VIU business training program helps people with disabilities become entrepreneurs

Geneva Biggers (left) and Kendyl Perry right) enrolled in VIU’s Cooperative Entrepreneur Training Program. || Photo courtesy of VIU.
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Vancouver Island University’s (VIU) Cooperative Entrepreneur Training Program (CETP) offers students with disabilities, or those who have faced employment barriers, the opportunity to learn all the essential skills of being an entrepreneur.

Students like Geneva Biggers, who has decided to start a custom pillow design business and Kendyl Perry, who is starting her own photography and merchandise venture.

Biggers’ journey to entrepreneurship began when she decided to seek out a Black business to support. She found a New York-based business that sold specialty fabric. At first, she didn’t really have a plan for the fabric she bought, but soon decided it would make great pillows, and the idea of starting a business entered her mind.

At the same time, with the onset of the COVID-19 pandemic, her mental health and the fact that she lives on disability with her 76-year-old mother and 19-year-old daughter, Biggers was worried about what the future might hold for her and her family.

It was then she decided to seek help from her employment counsellor, who suggested CETP.

“The program sounded perfect — and it is,” said Biggers. “I had no idea how much I would learn about business and myself.”

Perry says she decided to enroll in the program “because I wanted to learn the right terminology for business and wanted to take the next step with my business to grow.”

The program “is definitely an eye-opener on what being an entrepreneur is actually like and in what owning your small business is all about,” said Perry. “It really helps you execute and take your small business to the next level.”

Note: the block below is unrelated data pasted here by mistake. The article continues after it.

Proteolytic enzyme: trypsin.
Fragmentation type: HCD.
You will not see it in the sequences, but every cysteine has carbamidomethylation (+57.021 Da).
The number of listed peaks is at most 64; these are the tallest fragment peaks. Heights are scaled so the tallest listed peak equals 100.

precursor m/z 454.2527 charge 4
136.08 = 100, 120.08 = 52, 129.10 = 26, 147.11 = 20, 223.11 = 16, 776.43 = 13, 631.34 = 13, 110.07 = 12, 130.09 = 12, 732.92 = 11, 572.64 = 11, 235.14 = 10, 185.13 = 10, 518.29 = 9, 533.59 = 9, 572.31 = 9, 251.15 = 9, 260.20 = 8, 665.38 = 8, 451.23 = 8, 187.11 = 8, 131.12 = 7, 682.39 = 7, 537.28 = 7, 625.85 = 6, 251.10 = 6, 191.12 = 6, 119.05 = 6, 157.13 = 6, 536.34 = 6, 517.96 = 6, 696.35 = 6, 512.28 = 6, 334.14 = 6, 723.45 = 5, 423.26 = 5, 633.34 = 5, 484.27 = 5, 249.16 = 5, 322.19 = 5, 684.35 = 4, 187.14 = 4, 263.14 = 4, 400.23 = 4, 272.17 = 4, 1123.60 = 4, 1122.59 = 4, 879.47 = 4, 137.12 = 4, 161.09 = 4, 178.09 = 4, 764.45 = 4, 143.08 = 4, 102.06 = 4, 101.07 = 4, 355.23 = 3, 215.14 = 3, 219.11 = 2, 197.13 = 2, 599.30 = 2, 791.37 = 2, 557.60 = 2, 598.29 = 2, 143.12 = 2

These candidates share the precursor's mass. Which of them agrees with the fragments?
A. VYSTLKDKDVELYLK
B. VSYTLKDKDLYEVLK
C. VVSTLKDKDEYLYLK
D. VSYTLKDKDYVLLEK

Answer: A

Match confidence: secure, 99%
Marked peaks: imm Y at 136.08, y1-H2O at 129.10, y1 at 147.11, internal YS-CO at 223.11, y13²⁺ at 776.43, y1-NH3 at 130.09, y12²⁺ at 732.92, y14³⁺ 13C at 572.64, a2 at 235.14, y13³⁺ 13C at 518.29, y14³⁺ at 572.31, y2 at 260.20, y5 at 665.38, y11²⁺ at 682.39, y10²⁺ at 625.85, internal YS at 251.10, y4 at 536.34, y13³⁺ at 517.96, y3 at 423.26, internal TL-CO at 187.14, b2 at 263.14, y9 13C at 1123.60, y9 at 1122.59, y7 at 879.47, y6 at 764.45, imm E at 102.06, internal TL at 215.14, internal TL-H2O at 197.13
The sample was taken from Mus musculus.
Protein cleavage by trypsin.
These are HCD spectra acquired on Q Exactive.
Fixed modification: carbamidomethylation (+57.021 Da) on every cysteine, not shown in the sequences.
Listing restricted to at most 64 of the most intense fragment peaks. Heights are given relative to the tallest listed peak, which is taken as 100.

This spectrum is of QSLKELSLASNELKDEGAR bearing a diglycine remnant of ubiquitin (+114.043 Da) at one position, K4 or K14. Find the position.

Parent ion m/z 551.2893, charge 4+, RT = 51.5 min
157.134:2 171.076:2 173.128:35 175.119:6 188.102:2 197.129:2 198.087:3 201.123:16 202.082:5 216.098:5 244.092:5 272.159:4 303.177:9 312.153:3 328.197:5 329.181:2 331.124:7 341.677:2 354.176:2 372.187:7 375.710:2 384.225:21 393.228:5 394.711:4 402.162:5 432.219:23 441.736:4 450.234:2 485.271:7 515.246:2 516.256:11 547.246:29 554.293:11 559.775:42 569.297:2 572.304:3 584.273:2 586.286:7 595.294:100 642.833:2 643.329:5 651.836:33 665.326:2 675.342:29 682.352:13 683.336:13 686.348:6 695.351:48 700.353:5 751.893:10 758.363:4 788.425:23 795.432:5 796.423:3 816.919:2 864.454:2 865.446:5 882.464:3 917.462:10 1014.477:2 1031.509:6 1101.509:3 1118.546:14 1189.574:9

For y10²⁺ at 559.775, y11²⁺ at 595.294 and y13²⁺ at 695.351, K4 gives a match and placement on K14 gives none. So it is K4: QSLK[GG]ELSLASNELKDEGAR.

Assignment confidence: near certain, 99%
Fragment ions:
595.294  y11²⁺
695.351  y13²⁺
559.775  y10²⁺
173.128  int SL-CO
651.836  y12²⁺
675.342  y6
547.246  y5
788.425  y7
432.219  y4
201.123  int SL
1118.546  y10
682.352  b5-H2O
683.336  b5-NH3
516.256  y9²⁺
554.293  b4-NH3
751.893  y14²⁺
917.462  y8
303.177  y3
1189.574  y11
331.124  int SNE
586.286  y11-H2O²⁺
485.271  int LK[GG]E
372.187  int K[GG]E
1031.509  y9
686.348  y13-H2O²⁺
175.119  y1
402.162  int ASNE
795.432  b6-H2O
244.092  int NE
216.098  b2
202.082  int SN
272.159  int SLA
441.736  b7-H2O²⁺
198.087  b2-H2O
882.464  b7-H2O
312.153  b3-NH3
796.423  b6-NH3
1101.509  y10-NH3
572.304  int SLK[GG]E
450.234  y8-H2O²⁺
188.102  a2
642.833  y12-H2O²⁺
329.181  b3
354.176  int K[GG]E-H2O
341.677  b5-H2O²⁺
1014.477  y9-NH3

Since its inception in 2018, the CETP has been fully funded by the Ministry of Advanced Education and Skills Training, resulting in no program costs for eligible students. 

This year, for the first time, each student was matched with a mentor for the entire length of the program and received $1,500 in start-up funding from Co-Operative Education and Work-Integrated Learning (CEWIL) Canada. 

The 30-week, full-time program is a safe place for students to transform their business ideas into reality, said Amy Woermke, instructor.  “Entrepreneurship has been a long-standing means for persons with diverse abilities to make a life for themselves and contribute to their communities.”

Courses include a combination of business strategy, financial literacy, marketing and mentoring. While the program went completely online out of necessity amid the ongoing pandemic, it soon became clear that a virtual classroom actually opened up the program to students province-wide, who could learn from wherever they lived. 

As a result, the program saw all of its seats filled for the first time with students from across B.C. — students like Biggers, who lives and works in Mission, and Perry, who lives and works in Kamloops.

Woermke said the program will continue to be offered online to maintain accessibility from across B.C.

And although both Biggers and Perry are still currently in the program, they are each beginning to see their business ventures take off. Perry says she’s always wanted to have a small business and now she already has tote bags, pillows and headbands for sale that all feature her photography.

“I am hooked and I love what I am doing,” she said.

Biggers is currently working on two-custom beaded orders and found success attending her first market as a vendor recently, selling five of the nine pillows she brought with her. When she and her peers complete the program in May, “I think we’ll all be prepared.”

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